Cycling’s Value to Society


I spotted an interesting blog post by Dr Andy Cope on the Sustrans site several days ago and have been meaning since to say something about it.

In his item, Dr Cope explained how Sustrans had calculated the gain to society for every mile that is cycled instead of driven, concentrating on the commute, rather than leisure cycling.

There is a 67p benefit to society for every mile cycled rather than driven.

The means of calculating this are part of a model developed by Sustrans, building on work originally developed for the Copenhagen Bicycle Account. They utilised a set of values that estimate both the benefits and costs for each of cycling and driving, and used these across the different “Cycling Cities” (or Bike Life partner cities). At some point, Sustrans will have refined their modelling to have different values for different cities. In the meantime, it would be great to have that information so at least some form of calculations could be carried out for other towns and cities around the UK.

The costs are in two categories: firstly “internalised costs” which include time costs, operating costs and personal health impacts; and “externalised costs” which cover such items as congestion, noise, air quality and emissions, along with wider public health and collisions.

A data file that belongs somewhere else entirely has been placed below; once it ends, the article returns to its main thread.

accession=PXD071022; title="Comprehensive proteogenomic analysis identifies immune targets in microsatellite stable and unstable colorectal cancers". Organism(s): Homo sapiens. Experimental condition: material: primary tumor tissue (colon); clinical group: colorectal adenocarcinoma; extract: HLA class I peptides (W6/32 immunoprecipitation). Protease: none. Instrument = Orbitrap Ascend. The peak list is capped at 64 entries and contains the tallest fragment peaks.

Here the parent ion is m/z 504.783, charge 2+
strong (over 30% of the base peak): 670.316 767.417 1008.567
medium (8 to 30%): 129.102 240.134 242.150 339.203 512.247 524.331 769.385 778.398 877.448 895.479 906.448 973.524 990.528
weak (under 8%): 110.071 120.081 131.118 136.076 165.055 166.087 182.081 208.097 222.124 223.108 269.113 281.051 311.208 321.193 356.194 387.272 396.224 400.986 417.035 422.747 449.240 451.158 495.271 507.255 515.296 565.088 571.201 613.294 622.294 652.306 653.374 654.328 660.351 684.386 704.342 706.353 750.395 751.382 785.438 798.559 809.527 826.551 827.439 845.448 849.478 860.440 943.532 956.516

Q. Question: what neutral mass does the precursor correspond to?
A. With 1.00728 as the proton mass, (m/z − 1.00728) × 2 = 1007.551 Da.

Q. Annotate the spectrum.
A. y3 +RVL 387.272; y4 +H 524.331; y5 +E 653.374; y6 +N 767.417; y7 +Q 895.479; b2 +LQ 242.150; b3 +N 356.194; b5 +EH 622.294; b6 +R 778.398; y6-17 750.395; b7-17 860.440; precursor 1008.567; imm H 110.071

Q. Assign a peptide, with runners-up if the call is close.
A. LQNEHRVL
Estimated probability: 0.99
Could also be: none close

The 67 pence difference between the cost of cycling and driving is because of a calculated cost per mile cycled of 28p compared with the 95p cost of driving a mile, more than three times the cost of a mile that is cycled.

All we need now is the number of cyclists who commute to work in any given town or city and the average length of their bike commute to be able to work out the value to the population of that town for the number of miles cycled rather than driven.

Sustrans calculated the value to Belfast as £9.9 million per year; Newcastle, Cardiff and Edinburgh came in at £13.5, £13.7 and £13.9m respectively, whereas the larger urban areas of Bristol, Birmingham and Manchester reached the stunning annual values of £26.1, £30.4 and £98.5 million respectively.

Using the approximate and rounded population figures given on, the annual benefit per head of population ranges between a low of £30.65 for Birmingham and a high of £68.68 for Bristol. Bear in mind that these are values per YEAR.

That really puts into context the call from the different cycling bodies for an investment of £10 per person per year in cycling infrastructure!

  Cities   Cycling Benefit   Population   £/person p.a.
  Belfast £9,900,000 280,000 £35.36
  Birmingham £30,400,000 992,000 £30.65
  Bristol £26,100,000 380,000 £68.68
  Cardiff £13,700,000 310,000 £44.19
  Edinburgh £13,900,000 450,000 £30.89
  Grtr Manchester £98,500,000 2,240,000 £43.97
  Newcastle £13,500,000 259,000 £52.12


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